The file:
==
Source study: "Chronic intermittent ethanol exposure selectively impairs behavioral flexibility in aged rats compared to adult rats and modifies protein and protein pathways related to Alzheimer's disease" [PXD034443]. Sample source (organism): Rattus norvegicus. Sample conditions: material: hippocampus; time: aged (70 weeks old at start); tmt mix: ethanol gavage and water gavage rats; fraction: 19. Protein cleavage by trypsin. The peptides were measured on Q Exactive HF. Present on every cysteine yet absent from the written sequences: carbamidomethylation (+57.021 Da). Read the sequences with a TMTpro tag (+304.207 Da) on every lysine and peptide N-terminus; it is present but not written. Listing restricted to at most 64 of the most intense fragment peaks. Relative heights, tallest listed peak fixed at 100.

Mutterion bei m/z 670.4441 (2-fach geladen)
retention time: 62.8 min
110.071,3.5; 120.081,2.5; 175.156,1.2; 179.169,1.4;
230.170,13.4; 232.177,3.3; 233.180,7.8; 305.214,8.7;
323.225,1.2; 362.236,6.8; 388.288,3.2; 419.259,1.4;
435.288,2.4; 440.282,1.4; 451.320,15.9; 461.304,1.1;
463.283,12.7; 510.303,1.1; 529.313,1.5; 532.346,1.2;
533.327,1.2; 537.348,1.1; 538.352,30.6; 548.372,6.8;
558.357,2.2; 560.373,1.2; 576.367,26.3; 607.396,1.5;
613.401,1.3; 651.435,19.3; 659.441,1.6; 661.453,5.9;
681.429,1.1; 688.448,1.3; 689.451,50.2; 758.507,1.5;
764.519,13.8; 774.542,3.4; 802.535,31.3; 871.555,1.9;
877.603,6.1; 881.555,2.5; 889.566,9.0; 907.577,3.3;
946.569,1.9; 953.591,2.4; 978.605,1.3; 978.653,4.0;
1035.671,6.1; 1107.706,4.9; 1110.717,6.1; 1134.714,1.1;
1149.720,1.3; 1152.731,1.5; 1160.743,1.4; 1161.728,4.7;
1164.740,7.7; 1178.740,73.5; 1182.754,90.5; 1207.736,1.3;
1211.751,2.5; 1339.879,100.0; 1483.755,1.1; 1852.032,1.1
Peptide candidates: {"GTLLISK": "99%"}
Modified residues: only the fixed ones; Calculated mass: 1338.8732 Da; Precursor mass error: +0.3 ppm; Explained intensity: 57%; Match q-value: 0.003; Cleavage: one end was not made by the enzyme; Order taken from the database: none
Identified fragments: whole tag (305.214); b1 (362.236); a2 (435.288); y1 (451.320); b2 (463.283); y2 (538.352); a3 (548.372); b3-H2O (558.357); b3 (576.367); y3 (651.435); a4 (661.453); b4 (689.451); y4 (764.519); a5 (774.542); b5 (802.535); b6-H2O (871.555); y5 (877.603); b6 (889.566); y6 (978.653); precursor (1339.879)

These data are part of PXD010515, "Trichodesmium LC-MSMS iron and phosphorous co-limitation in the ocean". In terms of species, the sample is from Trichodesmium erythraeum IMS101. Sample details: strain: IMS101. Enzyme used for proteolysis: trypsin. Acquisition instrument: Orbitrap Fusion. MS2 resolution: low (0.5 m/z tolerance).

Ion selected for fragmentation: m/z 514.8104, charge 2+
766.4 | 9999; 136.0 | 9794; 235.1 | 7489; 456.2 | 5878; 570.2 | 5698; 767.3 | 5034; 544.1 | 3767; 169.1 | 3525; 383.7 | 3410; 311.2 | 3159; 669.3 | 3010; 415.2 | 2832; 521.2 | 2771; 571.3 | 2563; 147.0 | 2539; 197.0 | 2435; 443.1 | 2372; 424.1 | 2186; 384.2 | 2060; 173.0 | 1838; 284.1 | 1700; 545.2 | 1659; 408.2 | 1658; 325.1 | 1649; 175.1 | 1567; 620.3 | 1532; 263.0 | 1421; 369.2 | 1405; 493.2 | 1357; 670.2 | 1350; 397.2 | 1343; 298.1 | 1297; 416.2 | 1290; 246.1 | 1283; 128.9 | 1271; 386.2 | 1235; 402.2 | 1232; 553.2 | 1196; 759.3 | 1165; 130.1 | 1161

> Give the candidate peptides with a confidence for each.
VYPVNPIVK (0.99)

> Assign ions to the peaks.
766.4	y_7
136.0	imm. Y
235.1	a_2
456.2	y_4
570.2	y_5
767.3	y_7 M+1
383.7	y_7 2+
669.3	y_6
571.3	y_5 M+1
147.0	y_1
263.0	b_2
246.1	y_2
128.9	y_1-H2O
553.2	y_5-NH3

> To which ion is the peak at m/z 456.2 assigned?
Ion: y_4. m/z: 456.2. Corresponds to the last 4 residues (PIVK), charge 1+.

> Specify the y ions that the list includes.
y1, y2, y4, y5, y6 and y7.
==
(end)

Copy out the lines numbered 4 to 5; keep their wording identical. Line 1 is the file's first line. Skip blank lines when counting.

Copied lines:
110.071,3.5; 120.081,2.5; 175.156,1.2; 179.169,1.4;
230.170,13.4; 232.177,3.3; 233.180,7.8; 305.214,8.7;